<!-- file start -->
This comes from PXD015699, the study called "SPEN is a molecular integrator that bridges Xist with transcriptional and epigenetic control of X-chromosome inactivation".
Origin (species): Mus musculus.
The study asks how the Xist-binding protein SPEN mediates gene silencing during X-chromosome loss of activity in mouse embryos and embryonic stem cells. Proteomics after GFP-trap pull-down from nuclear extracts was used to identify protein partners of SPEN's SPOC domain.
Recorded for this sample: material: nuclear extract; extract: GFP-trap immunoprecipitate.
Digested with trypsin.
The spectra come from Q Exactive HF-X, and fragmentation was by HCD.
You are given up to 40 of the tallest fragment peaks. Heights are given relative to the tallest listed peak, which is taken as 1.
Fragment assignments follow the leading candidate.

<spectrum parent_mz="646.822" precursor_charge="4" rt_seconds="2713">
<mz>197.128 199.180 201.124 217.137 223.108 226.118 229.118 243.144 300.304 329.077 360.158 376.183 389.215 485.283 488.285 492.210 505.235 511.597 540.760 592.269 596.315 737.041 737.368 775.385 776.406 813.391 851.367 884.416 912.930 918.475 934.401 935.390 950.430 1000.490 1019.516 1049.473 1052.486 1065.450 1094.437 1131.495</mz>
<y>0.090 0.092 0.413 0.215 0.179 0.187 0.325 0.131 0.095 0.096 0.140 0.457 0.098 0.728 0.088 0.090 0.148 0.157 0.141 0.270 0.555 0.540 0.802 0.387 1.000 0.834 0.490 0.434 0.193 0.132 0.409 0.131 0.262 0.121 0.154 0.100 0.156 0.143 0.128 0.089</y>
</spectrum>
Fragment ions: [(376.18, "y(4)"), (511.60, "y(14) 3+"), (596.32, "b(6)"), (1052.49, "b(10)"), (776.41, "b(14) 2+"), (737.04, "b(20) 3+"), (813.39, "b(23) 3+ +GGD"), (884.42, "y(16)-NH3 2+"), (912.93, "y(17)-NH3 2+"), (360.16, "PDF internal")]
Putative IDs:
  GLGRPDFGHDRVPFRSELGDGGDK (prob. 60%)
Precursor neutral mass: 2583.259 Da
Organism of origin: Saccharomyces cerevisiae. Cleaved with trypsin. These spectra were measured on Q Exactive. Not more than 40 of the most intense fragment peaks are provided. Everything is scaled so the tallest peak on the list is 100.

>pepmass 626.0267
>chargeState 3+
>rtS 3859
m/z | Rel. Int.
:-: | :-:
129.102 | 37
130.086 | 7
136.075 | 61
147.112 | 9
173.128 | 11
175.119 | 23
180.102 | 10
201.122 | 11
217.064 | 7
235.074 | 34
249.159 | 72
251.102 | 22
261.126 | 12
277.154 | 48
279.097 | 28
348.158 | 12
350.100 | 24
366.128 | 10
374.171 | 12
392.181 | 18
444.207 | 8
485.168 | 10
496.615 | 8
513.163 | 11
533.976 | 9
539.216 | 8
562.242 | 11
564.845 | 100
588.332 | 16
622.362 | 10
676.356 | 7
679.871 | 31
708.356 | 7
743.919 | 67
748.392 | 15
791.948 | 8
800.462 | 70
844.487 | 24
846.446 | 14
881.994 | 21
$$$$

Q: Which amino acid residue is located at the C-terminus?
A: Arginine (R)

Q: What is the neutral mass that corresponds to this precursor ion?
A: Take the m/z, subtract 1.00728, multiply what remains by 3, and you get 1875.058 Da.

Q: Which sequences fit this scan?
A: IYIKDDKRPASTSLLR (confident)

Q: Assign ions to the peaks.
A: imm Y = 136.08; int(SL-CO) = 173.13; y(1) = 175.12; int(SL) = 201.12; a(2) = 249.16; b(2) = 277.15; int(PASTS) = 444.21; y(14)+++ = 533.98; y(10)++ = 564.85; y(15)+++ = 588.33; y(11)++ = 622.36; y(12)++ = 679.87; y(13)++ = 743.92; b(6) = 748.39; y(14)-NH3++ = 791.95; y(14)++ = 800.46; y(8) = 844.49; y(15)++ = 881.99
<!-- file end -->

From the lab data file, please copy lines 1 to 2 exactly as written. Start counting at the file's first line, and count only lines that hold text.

This comes from PXD015699, the study called "SPEN is a molecular integrator that bridges Xist with transcriptional and epigenetic control of X-chromosome inactivation".
Origin (species): Mus musculus.